United States District Court, E.D. Michigan, Southern DivisionMar 22, 2006
Case Number: 04-CV-71913 (E.D. Mich. Mar. 22, 2006)

Case Number: 04-CV-71913.

March 22, 2006


Petitioner Benjamin R. Ragan filed a pro se petition for a writ of habeas corpus challenging his convictions for first-degree murder and home invasion. The Court issued an Opinion and Order (1) Denying Petition for Writ of Habeas Corpus and (2) Declining to Issue Certificate of Appealability. Now before the Court are Petitioner's Motion for Reconsideration and Motion to Proceed on Appeal In Forma Pauperis.

The Local Rules for the Eastern District of Michigan state that in a motion for reconsideration "the movant must not only demonstrate a palpable defect by which the court and the parties have been misled but also show that correcting the defect will result in a different a disposition of the case." L.R. 7.1(g)(3). A "palpable defect" is a defect which is obvious, clear, unmistakable, manifest or plain. Marketing Displays, Inc. v. Traffix Devices, Inc., 971 F. Supp. 262, 278 (E.D. Mich. 1997), citing Webster's New World Dictionary 974 (3rd Ed. 1988). Further, the Local Rules also provide that any "motions for rehearing or reconsideration that merely present the same issues ruled upon by the court, either expressly or by reasonable implication," shall not be granted. L.R. 7.1(g)(3).

Petitioner seeks reconsideration on two grounds. First, he asks the Court to reconsider its decision denying relief with respect to the four claims presented in his habeas petition. Petitioner provides no argument in support of his request for reconsideration of these claims. Therefore, the Court denies reconsideration.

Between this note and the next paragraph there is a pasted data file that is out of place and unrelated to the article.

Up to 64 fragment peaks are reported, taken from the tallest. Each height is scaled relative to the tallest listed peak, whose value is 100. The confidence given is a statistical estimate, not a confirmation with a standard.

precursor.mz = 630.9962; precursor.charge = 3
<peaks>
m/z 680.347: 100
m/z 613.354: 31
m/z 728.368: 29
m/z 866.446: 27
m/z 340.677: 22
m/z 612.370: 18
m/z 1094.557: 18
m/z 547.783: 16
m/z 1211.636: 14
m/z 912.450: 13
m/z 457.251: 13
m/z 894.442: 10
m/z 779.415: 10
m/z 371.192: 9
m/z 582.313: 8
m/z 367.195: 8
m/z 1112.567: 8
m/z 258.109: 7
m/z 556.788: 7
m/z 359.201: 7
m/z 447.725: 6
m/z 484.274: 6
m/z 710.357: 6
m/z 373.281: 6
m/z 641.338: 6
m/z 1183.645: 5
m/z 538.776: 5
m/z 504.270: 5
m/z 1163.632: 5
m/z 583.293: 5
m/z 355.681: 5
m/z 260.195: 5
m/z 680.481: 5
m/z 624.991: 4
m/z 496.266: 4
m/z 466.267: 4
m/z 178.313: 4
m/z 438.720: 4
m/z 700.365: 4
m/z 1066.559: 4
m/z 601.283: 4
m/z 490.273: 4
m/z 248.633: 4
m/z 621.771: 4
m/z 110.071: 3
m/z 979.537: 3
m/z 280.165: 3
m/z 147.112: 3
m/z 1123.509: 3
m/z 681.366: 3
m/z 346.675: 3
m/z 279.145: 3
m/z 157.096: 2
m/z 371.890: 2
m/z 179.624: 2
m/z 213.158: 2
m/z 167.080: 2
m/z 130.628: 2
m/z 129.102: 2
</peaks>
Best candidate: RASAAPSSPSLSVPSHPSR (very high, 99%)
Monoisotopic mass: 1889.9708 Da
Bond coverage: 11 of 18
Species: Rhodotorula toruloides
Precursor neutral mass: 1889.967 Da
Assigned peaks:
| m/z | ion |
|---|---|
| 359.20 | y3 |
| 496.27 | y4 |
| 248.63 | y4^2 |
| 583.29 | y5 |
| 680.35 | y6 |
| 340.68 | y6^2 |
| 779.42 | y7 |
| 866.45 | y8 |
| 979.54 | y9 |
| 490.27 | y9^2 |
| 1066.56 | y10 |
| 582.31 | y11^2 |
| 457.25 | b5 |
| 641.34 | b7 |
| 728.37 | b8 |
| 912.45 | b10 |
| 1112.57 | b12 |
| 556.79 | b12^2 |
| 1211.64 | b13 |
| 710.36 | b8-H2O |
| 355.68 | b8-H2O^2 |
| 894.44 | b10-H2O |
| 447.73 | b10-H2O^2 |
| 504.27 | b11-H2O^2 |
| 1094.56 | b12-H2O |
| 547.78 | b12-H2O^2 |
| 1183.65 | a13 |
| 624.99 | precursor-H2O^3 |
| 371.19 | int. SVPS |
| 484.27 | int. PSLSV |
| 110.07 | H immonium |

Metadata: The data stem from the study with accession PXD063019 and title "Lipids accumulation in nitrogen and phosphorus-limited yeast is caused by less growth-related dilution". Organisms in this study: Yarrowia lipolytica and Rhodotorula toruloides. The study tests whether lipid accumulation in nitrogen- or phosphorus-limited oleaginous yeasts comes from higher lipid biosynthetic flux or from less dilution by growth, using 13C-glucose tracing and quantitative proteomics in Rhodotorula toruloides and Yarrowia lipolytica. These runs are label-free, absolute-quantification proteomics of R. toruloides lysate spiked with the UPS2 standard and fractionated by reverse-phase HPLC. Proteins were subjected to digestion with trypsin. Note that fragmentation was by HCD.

Second, Petitioner claims that Respondent failed to address eight supplemental claims presented in the habeas petition. The Court also did not address the eight supplemental claims asserted in the Motion for Reconsideration. As the Court noted in its Opinion and Order denying habeas corpus relief, Petitioner failed to present these claims in his original petition and failed to file a motion to amend his petition. Therefore, Petitioner cannot show that the Court's failure to address claims not presented in the petition was the result of a palpable defect. Therefore, the Court shall deny the motion for reconsideration.

Also before the Court is Petitioner's Motion to Proceed On Appeal In Forma Pauperis. Federal Rule of Appellate Procedure 24(a)(1) provides that a party to a district-court action who desires to appeal in forma pauperis must file a motion in the district court. An appeal may not be taken in forma pauperis if the court determines that it is not taken in good faith. 28 U.S.C. § 1915(a)(3). "[T]he standard governing the issuance of a certificate of appealability is more demanding than the standard for determining whether an appeal is in good faith." U.S. v. Cahill-Masching, 2002 WL 15701, * 3 (N.D. Ill. Jan. 4, 2002). "[T]o determine that an appeal is in good faith, a court need only find that a reasonable person could suppose that the appeal has some merit." Walker v. O'Brien, 216 F.3d 626, 631 (7th Cir. 2000). While the Court has held that jurists of reason would not find the Court's conclusion that habeas corpus relief was not warranted to be debatable or wrong, the Court finds that an appeal may be taken in good faith. The Court, therefore, shall grant the Motion to Proceed on Appeal In Forma Pauperis.

The Court finds that its decision denying the petition for a writ of habeas corpus was not based on a palpable defect and the Motion for Reconsideration is DENIED.

The Court also finds that an appeal may be taken in good faith. Therefore, the Motion to Proceed on Appeal In Forma Pauperis is GRANTED.